Mountain Farm Museum

For a taste of what log-cabin life was like in isolated settlements, head 2 miles (3.2 km) north of Cherokee to the Mountain Farm Museum and Oconaluftee Visitor Center. They host activities for kids of all ages that illustrate the hardships faced by early settlers, despite the bounty of the mountains.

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The Bradley Fork Trail shows itself at its finest when at the peak of its splashing fall glory

A watery wonderland

Tennessee more than holds its own when it comes to the wet and wonderful aspects of the park’s natural splendor. To get up close—and wet—take the Trillium Gap Trail near Gatlinburg. This 2.6-mile (4-km) out-and-back trail leads you past bubbling streams, through a hemlock forest, past sweeping mountain views, and even behind the 25-ft (8-m) Grotto Falls. This is also one of the best places to spot the park’s famous salamanders. You may be lucky enough to see one of the park’s 1,500 black bears ambling through the neighborhood.

Much higher, at 80 ft (24 m), are Laurel Falls, and a 2.6-mile (4-km) trail gets you there and back. With rocks on one side and steep drops on the other, the paved trail is a sight in its own right, sporting dramatic views of the surrounding mountains. After walking about an hour, the sounds of Laurel Falls greet you, and a walkway takes you between the upper and lower sections of the falls and their thundering waters.

Green, green valley

If you prefer to experience the park by car, then the Smokies offer numerous spectacular drives. One of the best is undoubtedly Cades Cove—cove being the local word for a valley. The loop road is just 11 miles (18 km) long, but, even so, allow at least half a day to accommodate the many stops along the way. Most of the park is thickly wooded but Cades Cove is open, so ideal for wildlife spotting. You might see deer grazing in the fields, hear the gobble of wild turkeys, or spy white-tailed deer. Bring binoculars to observe them from a distance. Cades Cove is also perfect for birdwatching. Flashes of color in the trees and bushes could be the the blue grosbeak, the pileated woodpecker, or the yellow-throated warbler.

Get a feel for the life of a pioneer at two historic buildings in the area. The John Oliver Cabin, one of the oldest structures in the park, was built without nails in the 1820s by the first European settlers. It was one of the last properties to be vacated as the owner resisted multiple eviction orders. The photogenic John Cable Grist Mill dates from the 1870s. April through October, volunteers from the Great Smoky Mountain Association work the mill and you can purchase their fresh ground corn.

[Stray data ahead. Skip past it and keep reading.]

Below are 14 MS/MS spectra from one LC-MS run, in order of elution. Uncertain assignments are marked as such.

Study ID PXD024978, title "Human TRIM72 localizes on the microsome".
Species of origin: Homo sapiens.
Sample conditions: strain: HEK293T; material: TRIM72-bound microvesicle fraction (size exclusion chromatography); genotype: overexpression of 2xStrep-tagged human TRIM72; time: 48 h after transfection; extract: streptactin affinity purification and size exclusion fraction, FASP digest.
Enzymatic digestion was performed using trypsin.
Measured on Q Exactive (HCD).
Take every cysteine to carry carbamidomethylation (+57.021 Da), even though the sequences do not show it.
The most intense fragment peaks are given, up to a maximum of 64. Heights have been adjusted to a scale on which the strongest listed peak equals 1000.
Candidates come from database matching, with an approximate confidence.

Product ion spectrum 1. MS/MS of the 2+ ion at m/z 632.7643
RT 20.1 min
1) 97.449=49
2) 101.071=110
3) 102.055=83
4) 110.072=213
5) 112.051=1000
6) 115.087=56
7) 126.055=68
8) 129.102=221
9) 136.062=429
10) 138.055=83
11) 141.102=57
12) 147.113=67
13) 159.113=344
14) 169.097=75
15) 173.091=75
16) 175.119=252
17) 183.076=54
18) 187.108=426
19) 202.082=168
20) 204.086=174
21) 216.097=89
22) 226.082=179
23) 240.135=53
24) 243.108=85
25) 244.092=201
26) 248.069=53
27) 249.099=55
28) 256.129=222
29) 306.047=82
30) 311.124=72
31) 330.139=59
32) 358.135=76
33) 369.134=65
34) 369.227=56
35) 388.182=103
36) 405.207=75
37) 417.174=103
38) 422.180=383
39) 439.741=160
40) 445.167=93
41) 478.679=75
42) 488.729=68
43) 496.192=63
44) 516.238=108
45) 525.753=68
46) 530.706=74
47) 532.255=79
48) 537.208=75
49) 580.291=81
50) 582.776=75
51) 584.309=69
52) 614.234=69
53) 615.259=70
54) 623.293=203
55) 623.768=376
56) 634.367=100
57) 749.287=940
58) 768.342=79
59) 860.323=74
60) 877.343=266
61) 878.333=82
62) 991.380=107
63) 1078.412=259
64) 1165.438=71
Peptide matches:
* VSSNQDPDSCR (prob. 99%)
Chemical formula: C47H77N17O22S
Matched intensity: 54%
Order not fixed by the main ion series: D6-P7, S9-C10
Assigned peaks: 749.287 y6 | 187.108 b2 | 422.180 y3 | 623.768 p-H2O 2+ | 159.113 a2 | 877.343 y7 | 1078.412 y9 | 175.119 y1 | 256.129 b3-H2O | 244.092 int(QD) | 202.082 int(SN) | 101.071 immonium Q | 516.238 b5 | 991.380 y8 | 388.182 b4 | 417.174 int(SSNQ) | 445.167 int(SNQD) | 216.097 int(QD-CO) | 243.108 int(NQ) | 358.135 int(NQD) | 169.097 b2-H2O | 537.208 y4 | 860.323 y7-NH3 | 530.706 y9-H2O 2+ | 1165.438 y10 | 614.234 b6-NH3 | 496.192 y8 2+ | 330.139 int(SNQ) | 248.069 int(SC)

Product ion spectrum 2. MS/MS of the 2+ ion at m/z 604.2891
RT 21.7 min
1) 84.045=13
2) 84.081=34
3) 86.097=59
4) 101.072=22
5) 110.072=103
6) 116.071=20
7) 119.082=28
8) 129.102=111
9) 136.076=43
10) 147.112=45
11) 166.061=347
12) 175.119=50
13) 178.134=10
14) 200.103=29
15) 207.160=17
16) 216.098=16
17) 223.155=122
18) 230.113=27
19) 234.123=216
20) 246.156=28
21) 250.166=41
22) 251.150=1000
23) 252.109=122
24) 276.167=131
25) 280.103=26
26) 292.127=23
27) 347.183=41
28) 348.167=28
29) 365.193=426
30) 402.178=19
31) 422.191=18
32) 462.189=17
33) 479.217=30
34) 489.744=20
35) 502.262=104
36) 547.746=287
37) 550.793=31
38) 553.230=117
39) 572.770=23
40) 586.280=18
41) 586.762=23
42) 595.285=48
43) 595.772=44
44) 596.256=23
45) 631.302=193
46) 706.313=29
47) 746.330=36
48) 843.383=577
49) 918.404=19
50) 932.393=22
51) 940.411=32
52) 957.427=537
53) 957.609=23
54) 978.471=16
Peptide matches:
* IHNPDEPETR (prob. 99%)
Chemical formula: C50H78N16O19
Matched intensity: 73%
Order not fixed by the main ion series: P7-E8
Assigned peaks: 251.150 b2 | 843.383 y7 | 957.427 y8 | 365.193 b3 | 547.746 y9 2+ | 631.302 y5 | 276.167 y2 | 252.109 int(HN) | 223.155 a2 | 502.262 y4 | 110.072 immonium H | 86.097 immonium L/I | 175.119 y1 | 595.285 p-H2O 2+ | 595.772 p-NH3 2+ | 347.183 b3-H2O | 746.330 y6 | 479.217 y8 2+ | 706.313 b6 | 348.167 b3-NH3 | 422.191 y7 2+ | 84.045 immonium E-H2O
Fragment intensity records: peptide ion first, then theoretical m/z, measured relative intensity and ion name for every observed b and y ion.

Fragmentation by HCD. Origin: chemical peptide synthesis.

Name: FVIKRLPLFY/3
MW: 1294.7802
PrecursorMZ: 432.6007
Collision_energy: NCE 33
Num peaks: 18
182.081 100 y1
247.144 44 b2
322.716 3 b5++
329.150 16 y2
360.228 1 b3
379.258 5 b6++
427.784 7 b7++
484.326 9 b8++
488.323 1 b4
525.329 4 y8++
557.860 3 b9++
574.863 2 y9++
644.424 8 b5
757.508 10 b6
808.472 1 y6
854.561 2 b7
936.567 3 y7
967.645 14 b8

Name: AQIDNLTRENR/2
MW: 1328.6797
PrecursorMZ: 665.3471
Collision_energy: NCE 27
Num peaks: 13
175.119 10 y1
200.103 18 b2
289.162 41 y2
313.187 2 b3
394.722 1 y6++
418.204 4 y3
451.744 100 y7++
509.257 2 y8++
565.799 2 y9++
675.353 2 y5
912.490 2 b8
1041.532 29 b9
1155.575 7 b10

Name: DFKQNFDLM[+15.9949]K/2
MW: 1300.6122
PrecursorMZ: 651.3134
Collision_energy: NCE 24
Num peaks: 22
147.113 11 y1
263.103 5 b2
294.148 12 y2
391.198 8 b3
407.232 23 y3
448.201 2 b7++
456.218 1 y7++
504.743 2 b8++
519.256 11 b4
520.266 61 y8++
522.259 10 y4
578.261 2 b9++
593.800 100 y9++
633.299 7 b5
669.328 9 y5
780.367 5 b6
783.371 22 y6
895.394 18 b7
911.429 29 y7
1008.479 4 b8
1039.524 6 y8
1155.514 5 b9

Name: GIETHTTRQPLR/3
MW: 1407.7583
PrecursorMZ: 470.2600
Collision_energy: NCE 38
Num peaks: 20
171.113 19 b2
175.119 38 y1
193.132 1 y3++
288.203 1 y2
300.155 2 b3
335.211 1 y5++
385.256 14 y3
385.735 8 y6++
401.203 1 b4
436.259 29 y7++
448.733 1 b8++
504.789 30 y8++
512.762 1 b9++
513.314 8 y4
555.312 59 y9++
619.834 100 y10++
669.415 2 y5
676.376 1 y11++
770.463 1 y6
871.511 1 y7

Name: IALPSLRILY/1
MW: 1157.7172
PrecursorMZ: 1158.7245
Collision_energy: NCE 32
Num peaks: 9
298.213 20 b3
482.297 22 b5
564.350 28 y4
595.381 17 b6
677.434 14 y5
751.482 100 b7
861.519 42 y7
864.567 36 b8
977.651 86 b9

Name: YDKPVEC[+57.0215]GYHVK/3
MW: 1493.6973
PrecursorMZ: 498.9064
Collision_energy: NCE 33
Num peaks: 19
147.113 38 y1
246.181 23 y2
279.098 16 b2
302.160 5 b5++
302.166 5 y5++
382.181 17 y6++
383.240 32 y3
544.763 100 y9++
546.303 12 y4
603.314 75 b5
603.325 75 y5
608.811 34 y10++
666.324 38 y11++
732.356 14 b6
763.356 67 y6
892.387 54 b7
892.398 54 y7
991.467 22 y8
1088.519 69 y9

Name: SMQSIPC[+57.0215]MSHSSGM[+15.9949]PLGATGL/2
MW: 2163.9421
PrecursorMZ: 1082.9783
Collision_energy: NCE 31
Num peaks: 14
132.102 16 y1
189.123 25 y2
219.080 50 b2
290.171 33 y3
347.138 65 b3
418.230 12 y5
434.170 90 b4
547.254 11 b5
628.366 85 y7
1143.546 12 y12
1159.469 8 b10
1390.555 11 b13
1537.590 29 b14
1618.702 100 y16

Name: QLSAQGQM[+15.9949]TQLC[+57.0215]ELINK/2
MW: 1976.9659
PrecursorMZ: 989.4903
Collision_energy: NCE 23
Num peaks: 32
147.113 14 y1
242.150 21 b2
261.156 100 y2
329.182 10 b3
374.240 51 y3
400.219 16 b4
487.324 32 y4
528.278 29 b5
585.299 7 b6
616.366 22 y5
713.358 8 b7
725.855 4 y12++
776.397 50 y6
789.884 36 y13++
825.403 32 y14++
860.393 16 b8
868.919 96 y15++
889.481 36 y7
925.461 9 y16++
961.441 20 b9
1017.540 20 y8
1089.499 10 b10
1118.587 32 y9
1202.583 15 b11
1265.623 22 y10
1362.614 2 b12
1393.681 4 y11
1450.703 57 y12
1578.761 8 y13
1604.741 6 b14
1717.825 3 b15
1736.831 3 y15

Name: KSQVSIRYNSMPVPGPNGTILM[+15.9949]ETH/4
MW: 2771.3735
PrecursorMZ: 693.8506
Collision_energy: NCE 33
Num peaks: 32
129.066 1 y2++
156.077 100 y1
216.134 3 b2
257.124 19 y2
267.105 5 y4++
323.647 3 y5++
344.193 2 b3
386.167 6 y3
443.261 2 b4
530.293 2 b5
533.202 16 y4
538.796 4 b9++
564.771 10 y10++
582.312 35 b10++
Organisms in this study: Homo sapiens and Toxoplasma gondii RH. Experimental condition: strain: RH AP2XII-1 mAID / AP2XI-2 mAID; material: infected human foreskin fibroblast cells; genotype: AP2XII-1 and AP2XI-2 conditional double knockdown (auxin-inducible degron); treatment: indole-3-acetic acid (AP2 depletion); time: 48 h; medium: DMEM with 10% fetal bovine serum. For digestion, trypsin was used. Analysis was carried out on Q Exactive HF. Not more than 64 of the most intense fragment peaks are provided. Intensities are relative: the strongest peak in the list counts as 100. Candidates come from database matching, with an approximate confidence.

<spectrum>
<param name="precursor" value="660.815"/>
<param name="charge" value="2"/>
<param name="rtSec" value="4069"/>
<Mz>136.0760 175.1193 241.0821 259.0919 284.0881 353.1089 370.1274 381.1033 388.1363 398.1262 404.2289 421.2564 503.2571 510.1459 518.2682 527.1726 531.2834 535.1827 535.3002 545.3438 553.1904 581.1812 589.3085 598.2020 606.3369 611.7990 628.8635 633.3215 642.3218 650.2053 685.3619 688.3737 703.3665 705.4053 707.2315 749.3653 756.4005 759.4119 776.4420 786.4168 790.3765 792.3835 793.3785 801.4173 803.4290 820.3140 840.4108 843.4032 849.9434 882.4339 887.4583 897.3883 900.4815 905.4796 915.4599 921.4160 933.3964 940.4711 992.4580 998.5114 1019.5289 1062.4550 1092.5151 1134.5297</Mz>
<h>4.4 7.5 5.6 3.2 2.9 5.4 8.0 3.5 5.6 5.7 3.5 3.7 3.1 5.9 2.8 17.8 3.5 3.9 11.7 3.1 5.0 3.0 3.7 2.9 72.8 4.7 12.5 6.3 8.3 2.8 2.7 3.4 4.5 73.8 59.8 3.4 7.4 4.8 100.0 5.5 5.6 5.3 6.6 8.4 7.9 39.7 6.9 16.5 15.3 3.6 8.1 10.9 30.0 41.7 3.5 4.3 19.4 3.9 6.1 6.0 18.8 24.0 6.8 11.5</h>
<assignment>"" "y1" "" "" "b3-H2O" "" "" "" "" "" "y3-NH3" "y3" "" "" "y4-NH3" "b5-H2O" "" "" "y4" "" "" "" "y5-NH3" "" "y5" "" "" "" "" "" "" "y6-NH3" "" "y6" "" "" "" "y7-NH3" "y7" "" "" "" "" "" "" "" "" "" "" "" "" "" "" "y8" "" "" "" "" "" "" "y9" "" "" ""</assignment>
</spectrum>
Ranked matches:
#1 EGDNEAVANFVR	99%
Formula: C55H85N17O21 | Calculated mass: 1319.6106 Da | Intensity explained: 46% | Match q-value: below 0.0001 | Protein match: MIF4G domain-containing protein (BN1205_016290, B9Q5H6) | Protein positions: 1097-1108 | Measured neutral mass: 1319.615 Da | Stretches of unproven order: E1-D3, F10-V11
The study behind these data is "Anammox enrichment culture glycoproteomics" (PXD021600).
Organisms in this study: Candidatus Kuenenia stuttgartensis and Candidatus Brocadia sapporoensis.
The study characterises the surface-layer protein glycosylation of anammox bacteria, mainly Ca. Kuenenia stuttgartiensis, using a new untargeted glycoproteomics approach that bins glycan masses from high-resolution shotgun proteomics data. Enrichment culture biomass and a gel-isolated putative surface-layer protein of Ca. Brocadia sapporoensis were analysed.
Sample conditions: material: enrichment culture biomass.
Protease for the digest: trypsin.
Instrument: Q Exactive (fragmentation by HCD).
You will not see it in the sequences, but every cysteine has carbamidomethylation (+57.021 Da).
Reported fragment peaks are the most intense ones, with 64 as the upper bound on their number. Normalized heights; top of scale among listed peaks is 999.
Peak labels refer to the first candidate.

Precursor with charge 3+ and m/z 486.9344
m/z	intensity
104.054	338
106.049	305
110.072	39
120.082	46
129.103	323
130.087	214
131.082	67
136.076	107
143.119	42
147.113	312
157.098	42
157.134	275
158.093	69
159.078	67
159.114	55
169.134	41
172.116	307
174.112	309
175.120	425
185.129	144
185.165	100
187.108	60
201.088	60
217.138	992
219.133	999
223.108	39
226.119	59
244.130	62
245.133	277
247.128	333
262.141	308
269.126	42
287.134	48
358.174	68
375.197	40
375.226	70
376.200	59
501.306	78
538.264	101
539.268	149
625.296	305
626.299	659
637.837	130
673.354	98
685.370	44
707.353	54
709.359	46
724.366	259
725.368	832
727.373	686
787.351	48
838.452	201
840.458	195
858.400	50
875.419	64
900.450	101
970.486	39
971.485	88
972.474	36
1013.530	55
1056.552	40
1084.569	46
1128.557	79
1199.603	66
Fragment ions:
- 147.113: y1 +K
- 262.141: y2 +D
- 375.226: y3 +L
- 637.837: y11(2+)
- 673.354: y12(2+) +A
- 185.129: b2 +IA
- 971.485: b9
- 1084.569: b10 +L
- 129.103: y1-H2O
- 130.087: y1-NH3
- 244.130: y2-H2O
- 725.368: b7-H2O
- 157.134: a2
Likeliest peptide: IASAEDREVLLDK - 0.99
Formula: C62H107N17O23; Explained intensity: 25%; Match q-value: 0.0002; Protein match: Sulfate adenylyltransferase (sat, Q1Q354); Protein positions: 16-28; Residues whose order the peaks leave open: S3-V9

The Roaring Fork Motor Nature Trail is another notable drive. At just 5.5 miles (9 km) long, what it lacks in length it makes up for in beauty. The road winds through thick forests, alongside mountain streams that become noisy torrents after heavy rains, and past log cabins from days gone by.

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The morning light shines through gauzelike clouds at Cades Cove, home to bears, elk, and deer



The Great Smoky Mountains are known as the Salamander Capital of the World, and have 24 species of lungless salamanders, and four other families of salamanders. The lungless salamanders “breathe” through blood vessels that cover their skin, mouth and throat. Watch out for the vivid black-chinned red salamander, which definitely stands out.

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History Timeline

The Great Smoky Mountains exude a timelessness, as if they have always been here and always will be. The oldest rocks in the park formed more than a billion years ago, and the constant change of nature ensures that the park will continue to evolve through the centuries.

2000 BC

The Cherokee live for 4,000 years in the area that today makes up the national park, until they are forcibly relocated.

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After president Jackson signs the Indian Removal Act, all tribes east of the Mississippi are made to walk to Oklahoma in the Trail of Tears.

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Little River Railroad opens to export lumber from the Smokies (until 1939). Many oppose the park because of business interests.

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The idea to make the area a national park is studied, including the ramifications for local people. It gets the go-ahead the next year.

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The park is made an International Biosphere Reserve. The ecosystem is now studied in detail to ensure its sustainable development.